Regarding the pending French proceedings, lawyers for the Montreal Museum of Fine Arts state: “Mr Cogeval does not contemplate to settle with Mr Beaulieu and Ms Leduc since the proceedings have been suspended for the moment because it has been found that the lawsuit was based on misleading and fraudulent elements, the gravity of which prompted Guy Cogeval and others to file a legal complaint against Mr Beaulieu and Ms Leduc for forgery and use of forged documents, attempted fraud and breach of trust.”
The suit was filed “purely for dilatory purposes,” says the Beaulieus’ lawyer Bruce C. Mee, the head of the litigation and arbitration department of DLA Piper Rudnick Gray Cary in Paris. He says the criminal case is based on the fact that whereas the Beaulieu manuscript was registered for copyright purposes in France in 2002, the transcript submitted in the infringement case is dated 2004—the manuscript was printed from a disquette and was automatically redated when the bailiff printed the document, says Mr Mee. “This perfectly illustrates the level of seriousness of the Salomon-Cogeval complaint,” he says, adding that he expects the investigating magistrate to issue a non-lieu (a decision that there is no basis for prosecution). “The Beaulieus reserve their right to seek damages for malicious prosecution, abuse of process in connection with these manoeuvres,” he adds.
Mr Cogeval has stated his position in a lengthy rejection of the Beaulieu claim published in The Art Newspaper, in September 2004. In this statement, published under the headline “Nobody owns the details of an artist’s life or work”, he dealt with the two main charges of plagiarism levelled against him, which concerned his “copying” of the technical data describing each work and the compilation of the chronology. Mr Cogeval stated that the technical data was the collective work of generations of researchers, as the inventory cards in the Vuillard archive testify, and that the chronology was essentially a series of historical facts which included significant additions by him and other scholars as well as the Beaulieus. On his interpretation of Vuillard’s life in the catalogue raisonné, he stated that “it would be hard to find even a hint” in the Beaulieus’ work.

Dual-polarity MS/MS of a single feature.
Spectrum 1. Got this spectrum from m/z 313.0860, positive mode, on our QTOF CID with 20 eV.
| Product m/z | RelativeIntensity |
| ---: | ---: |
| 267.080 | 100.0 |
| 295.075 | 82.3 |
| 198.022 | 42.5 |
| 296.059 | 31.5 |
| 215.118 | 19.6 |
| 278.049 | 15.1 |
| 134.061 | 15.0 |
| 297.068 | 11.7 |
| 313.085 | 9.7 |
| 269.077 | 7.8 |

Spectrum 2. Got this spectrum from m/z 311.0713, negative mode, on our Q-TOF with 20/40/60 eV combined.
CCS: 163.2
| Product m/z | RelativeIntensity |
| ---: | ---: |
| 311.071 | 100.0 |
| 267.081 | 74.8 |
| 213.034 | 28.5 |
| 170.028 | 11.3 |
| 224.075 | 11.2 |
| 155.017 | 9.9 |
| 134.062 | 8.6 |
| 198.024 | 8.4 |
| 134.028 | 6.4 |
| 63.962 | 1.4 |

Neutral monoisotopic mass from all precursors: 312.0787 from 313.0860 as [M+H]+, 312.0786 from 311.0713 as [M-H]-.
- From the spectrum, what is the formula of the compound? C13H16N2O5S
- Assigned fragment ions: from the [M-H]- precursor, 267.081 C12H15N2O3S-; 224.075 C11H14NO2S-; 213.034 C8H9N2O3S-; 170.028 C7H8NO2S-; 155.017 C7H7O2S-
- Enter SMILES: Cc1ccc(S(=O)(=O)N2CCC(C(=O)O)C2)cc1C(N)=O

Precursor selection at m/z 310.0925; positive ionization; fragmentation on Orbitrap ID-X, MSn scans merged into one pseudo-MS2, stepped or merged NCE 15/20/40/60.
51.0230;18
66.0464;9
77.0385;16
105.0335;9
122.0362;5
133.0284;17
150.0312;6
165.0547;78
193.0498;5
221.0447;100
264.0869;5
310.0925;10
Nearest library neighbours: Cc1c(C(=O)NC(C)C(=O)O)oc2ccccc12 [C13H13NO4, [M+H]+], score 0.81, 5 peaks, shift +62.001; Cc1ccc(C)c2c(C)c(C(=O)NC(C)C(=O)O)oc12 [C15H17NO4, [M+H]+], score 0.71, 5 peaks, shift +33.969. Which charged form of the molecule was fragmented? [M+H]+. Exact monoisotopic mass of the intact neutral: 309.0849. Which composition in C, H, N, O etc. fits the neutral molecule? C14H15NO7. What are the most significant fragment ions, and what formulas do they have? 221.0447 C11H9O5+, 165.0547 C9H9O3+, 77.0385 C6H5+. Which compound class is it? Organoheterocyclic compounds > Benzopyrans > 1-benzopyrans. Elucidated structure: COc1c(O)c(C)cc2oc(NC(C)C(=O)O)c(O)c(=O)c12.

As soon as the US case was settled, the Montreal Museum of Fine Arts issued a press release declaring the museum and its director “completely exonerated”. Lawyers for the MMFA state: “Mr Cogeval is not part of the [US] settlement and, as such, neither himself nor the MMFA have admitted any type of liability.”
“That is laughably absurd. There was no acknowledgement of their lack of responsibility for the copyright infringement,” counters the Beaulieus’ US lawyer Mr Hollman. “Just the opposite: the Beaulieus continue to maintain that Cogeval, the principal author of the catalogue, does bear responsibility, and we believe he himself may have engaged in acts of copyright infringement separately [from the NGA curator]. That issue is one being presented in the French litigation.” Lawyers for the MMFA respond: “Mr Cogeval has always been willing to demonstrate with hard evidence that he has not engaged in any act of copyright infringement whatsoever.”
Mr Cogeval has compiled a detailed dossier on the case, which he says exonerates him.